We began with two appetizers: crab cakes and bruschetta. But even before they emerged from Bella’s narrow galley kitchen, out came a perfect domed loaf of bread with a very light herbed oil for dipping. It was yeasty and chewy – fantastic. The crab cakes, which Mom also ordered as her entrée, were deep golden and crispy on the outside while creamy and fine inside. We divined that these were more of a New England-style cake than a Chesapeake Bay variety, as the crabmeat was more finely textured that Maryland’s lump. But they were packed with crab, the texture was pleasing, and the Dijon horseradish sauce accompanying them was a perfect, citrusy touch.


Won’t make you crabby

The bruschetta was on par, and actually very similar to, the offering at Tony’s in Endicott: great crusty bread, bright red tomatoes, crisp red onion and syrupy balsamic. My parents are now officially obsessed with balsamic drizzle, which is really just balsamic vinegar reduced down to a sweet syrup, and I believe I shall have to make some for them. The most dramatic thing to me about this dish was how the kick of the raw red onion counterbalanced the sweet drizzle perfectly. Well done.


Balsamic, meet your match

Dad ordered the strawberry chardonnay haddock, an inventive and unique dish. It had a lot going on: firm fish topped with a gorgeous blush sauce of fresh pureed strawberries and a touch of dry white wine, herbaceous rice pilaf kissed with basil oil, and a Greek-inspired cucumber salsa on top. This is spa cuisine if I’ve ever seen it, a light, refreshing dish that will tantalize many palettes.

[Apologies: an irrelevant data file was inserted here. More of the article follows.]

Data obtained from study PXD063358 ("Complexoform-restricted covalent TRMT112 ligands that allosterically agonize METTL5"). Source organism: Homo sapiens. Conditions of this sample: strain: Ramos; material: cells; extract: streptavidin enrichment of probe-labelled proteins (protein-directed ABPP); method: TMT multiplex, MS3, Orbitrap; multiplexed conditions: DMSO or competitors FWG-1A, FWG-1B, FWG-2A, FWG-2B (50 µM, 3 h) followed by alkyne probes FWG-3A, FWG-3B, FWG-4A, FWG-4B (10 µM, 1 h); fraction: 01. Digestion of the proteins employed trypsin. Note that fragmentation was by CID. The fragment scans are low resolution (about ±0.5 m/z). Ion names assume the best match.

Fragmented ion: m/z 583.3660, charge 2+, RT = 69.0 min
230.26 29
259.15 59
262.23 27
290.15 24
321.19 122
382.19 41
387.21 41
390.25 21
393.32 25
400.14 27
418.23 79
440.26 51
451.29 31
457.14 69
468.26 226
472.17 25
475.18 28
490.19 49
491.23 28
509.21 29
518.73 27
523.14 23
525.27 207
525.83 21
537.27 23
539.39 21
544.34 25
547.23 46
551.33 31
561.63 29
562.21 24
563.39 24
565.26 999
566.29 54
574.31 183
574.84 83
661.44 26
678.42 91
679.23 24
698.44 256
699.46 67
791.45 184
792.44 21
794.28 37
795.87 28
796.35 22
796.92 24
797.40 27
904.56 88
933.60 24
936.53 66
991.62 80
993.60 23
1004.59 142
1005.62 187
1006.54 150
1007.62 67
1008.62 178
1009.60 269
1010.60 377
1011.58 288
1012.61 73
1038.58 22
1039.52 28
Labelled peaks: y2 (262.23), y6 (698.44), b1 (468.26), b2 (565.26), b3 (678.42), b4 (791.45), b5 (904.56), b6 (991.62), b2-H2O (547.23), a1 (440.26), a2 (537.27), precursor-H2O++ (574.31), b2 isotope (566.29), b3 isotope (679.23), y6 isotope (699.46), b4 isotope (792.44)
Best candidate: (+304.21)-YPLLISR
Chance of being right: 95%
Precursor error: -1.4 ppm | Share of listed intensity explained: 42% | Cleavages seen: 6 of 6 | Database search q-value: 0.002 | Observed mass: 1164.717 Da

The basil oil is clutch

I had the filet Oscar, which also happened to be served on top of a crab cake. This tender, thick medallion of beef was crowned with a very light béarnaise sauce finished with white truffle oil. I thought the truffle oil would make it incredibly rich, but instead, it was finessed and ethereal. I have no idea how a béarnaise could ever be that balanced – it’s a butter sauce, for crying out loud – but this was. In addition, the plate was absolutely lousy with crabmeat – not only was the filet perched atop a crab cake, but there was additional crabmeat hiding beneath the asparagus and sauce. This dish gilded the lily in the best possible way.


I ate asparagus, and I liked it